U.S. in Southeast Asia, And Lessons for Today
Eisenhower and Cambodia: Diplomacy, Covert Action, and the Origins of the Second Indochinese War adds to the author’s comprehensive study of America’s immersion in the affairs of that region explored in two earlier books: Before the Quagmire: American Intervention in Laos, 1954-1961, published in 2012, and So Much to Lose: John Kennedy and American Policy in Laos, published in 2014. All the books are issued by the University Press of Kentucky.
A review of the three books for the History News Network draws lessons from them for current American foreign policy, particularly “the disturbing tendency to disregard regional history and culture in favor of larger ideological constructs such as the Cold War or the global war on terror….
“The current quagmire in which the United States finds itself in the Middle East and Afghanistan,” writes the reviewer, Ron Briley, “encourages one to draw unfortunate parallels with the American experience in Indochina, leading to the conclusion that it is far easier to make diplomatic and military commitments than it is to withdraw from an ill-conceived intervention.”
The review praises Rust’s adherence to the “historian’s craft” that led him to credible analysis and conclusions through a “careful reading of primary documents and diplomatic communications available in the National Archives, Library of Congress, and Presidential libraries”.
Rust’s primary argument, notes the review, “is that both Eisenhower and Kennedy based their Southeast Asia policies upon ‘the cold war stereotype of a monolithic conspiracy, efficiently directed by Moscow and obediently executed by its wholly owned subsidiaries in Beijing and Hanoi’”.
Eisenhower and Cambodia focuses on U.S. policy toward Cambodia and its “mercurial leader”, Prince Norodom Sihanouk, who, the review states, “was able to take advantage of the First Indochinese War to gain independence from France”. But the prince then “drew the ire of the Eisenhower administration by pursuing a policy of neutrality amid the ideological conflict of the Cold War”.
Believing the prince was “secretly a communist”, America pursued a policy of regime change in Cambodia, including “employment of the Central Intelligence Agency (CIA) and covert operations”, focusing on support for opposition groups.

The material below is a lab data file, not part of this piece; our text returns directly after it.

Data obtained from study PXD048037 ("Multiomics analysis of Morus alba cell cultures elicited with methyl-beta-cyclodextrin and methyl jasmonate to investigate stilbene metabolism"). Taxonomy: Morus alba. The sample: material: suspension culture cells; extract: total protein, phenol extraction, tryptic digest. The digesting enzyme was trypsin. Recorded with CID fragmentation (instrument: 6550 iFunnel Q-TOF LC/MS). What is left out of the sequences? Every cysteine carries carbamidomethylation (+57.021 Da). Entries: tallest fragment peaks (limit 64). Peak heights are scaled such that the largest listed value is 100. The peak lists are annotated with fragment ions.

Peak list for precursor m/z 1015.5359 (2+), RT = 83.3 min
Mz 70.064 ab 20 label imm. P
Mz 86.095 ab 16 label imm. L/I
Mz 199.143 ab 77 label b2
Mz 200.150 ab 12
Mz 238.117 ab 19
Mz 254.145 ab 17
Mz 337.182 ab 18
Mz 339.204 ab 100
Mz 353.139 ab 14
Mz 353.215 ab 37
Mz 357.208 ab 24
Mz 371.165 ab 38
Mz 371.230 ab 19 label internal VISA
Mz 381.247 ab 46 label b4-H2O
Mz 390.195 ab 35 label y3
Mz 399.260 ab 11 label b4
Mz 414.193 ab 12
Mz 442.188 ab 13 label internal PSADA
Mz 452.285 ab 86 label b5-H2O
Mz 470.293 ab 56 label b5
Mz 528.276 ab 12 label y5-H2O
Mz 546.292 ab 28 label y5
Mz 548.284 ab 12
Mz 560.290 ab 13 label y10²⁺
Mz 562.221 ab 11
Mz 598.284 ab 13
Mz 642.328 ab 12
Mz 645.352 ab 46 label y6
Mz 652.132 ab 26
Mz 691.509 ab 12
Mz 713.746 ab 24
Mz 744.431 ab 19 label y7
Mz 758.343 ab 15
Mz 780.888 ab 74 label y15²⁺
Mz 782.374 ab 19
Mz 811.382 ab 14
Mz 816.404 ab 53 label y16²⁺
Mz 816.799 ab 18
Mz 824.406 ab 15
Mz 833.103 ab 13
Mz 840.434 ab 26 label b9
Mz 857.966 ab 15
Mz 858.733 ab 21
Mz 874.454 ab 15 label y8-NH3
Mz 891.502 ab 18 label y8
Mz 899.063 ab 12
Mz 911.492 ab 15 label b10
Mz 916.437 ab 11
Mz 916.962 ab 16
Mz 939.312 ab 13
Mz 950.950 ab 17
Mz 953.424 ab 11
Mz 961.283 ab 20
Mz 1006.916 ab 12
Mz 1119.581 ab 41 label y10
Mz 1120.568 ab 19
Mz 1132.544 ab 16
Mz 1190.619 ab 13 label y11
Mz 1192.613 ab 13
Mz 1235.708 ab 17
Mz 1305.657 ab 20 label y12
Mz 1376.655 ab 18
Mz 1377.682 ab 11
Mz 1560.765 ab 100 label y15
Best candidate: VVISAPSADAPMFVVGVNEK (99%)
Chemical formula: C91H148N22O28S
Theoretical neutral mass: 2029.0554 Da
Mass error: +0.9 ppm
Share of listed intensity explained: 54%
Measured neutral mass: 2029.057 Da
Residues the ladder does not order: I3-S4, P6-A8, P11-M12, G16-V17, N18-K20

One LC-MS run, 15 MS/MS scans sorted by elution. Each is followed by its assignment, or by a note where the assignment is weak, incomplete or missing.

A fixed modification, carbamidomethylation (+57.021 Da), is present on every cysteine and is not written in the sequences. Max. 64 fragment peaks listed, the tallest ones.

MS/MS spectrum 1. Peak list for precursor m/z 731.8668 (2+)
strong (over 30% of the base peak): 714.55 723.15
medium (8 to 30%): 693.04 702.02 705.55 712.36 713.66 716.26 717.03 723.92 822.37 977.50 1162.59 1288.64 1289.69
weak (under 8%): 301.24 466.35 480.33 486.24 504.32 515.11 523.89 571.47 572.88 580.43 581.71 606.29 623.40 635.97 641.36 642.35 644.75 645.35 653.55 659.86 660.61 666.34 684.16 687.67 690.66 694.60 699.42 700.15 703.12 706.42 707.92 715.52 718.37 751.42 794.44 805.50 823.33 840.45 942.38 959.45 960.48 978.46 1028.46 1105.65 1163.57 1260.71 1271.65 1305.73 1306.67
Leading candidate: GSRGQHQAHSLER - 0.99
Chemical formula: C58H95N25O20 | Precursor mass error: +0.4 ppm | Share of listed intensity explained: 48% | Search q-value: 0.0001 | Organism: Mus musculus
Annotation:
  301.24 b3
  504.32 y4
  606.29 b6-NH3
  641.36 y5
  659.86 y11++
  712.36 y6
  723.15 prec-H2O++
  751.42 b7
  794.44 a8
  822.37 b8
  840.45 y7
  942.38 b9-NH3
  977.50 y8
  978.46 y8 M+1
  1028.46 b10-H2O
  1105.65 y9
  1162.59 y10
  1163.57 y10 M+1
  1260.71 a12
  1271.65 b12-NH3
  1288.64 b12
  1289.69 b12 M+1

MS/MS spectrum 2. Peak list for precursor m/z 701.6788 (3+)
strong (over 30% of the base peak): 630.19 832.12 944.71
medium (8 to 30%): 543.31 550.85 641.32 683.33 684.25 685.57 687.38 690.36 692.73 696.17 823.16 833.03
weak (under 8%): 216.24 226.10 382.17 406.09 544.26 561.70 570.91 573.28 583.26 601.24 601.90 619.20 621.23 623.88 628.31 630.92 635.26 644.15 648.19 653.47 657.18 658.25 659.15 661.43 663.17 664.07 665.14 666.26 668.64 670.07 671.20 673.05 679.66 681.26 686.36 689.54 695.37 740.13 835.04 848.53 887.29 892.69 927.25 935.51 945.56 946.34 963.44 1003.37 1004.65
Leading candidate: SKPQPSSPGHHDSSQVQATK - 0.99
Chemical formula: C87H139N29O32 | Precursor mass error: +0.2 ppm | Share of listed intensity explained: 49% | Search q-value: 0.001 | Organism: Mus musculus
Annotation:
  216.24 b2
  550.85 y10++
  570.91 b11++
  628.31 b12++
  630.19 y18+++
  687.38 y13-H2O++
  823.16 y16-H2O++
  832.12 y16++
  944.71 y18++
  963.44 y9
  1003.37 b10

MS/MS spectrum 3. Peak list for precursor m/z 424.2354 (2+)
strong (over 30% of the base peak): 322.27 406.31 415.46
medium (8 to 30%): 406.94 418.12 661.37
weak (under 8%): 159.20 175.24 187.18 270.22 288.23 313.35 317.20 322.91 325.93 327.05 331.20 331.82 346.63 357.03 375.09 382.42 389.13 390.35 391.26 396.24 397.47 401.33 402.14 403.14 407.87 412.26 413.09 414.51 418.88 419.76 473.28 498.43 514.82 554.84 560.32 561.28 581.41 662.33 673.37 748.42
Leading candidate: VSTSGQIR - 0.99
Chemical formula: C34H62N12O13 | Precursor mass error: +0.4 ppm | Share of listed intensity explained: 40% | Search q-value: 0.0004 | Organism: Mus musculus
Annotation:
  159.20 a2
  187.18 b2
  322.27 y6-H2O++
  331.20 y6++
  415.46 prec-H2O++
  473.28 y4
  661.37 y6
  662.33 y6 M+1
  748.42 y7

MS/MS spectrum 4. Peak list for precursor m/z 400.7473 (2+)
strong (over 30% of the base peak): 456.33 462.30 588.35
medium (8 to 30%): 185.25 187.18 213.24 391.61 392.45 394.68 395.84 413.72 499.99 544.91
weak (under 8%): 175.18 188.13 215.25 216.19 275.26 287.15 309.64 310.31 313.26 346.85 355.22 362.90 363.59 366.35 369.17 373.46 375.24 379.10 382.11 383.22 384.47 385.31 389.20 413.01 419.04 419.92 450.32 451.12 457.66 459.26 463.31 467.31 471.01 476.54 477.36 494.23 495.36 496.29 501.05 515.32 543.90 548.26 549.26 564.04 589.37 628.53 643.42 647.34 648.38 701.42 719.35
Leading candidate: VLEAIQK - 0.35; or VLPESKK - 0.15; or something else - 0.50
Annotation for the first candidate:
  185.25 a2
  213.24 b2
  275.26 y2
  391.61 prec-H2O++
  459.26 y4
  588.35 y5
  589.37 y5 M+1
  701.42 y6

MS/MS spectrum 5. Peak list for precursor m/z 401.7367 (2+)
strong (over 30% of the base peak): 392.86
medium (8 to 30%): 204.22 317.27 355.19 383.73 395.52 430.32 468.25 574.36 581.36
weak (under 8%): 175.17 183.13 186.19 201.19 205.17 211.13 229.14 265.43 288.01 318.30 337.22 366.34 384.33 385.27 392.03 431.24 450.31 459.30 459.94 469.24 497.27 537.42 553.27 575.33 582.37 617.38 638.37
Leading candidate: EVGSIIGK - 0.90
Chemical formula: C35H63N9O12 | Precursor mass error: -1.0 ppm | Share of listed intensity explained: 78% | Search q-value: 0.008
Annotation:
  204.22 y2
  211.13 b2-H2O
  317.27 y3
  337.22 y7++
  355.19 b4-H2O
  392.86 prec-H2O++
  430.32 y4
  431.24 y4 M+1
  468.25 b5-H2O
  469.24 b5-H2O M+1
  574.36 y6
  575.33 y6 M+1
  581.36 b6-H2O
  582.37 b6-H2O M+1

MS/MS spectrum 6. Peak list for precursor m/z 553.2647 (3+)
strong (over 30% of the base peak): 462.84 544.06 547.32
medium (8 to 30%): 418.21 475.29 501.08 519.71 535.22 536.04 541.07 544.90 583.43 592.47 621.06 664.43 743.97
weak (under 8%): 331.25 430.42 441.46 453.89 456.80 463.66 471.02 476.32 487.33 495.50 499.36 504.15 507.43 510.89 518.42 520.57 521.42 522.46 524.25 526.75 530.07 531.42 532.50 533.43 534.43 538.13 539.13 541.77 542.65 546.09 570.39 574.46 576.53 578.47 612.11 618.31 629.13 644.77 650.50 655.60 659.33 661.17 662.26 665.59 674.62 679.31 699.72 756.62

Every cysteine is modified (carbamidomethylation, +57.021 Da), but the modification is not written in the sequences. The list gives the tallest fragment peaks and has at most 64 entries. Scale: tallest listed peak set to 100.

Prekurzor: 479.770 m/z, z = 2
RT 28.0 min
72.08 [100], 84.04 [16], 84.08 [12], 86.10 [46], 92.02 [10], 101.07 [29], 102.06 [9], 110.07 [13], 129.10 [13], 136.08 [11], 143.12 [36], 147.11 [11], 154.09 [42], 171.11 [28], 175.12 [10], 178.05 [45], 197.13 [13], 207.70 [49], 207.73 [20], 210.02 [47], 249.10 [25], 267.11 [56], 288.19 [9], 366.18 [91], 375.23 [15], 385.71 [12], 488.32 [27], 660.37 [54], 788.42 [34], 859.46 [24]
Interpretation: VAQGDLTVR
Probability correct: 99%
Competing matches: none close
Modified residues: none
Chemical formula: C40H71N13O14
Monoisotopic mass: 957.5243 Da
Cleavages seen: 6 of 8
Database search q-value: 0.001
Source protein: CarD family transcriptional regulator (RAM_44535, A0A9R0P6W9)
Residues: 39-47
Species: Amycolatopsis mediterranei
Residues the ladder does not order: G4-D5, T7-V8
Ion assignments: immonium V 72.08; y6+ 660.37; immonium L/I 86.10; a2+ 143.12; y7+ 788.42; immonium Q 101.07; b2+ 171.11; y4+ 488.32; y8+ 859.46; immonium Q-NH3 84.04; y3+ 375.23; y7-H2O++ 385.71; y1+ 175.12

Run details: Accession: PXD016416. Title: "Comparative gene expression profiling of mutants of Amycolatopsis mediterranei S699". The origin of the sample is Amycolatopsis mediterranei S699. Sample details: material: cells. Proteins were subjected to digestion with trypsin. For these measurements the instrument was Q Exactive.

Primary among these efforts was an unsuccessful military coup led by Dap Chhuon, a misguided adventure that is the focal point of a review of the book in the Cambodian newspaper The Phnom Penh Post, which says the affair “reeked of foreign subterfuge”.
The newspaper quotes Rust that the United States was considering “getting rid of Sihanouk” from as early as 1956, and that his book has “produced the most compelling case to date that the U.S. colluded in the 1959 conspiracy”.
The review cites praise from several historians in support of Rust’s work, including that he “has done the most thorough research on the topic to date” and that “he certainly removes any lingering doubts that too often the United States considered Sihanouk fair game in its pursuit of victory in Vietnam.”
That decades-long “pursuit” is recounted in detail in a review of the Eisenhower book in The Cambodia Daily, which emphasizes Rust’s “zeal…born of a ‘desire to understand and analyze the thinking that seemed reasonable in the 1950s and early 1960s…and that seems catastrophic today’”.
Nor is Rust convinced, it concludes, that the United States “gleaned foreign policy savvy during the era”, citing the remarks of General Stanley McChrystal, former commander of American forces in Afghanistan, made ten years after the invasion began in 2001, that “We didn’t know enough and we still don’t know enough. Most of us, me included, had a very superficial understanding of the situation and history, and we had a frighteningly simplistic view of recent history, the last 50 years.”
Rust, who has had a long career as a writer and editor, was director of the Office of Communications at the Foundation from 1985 to 1991.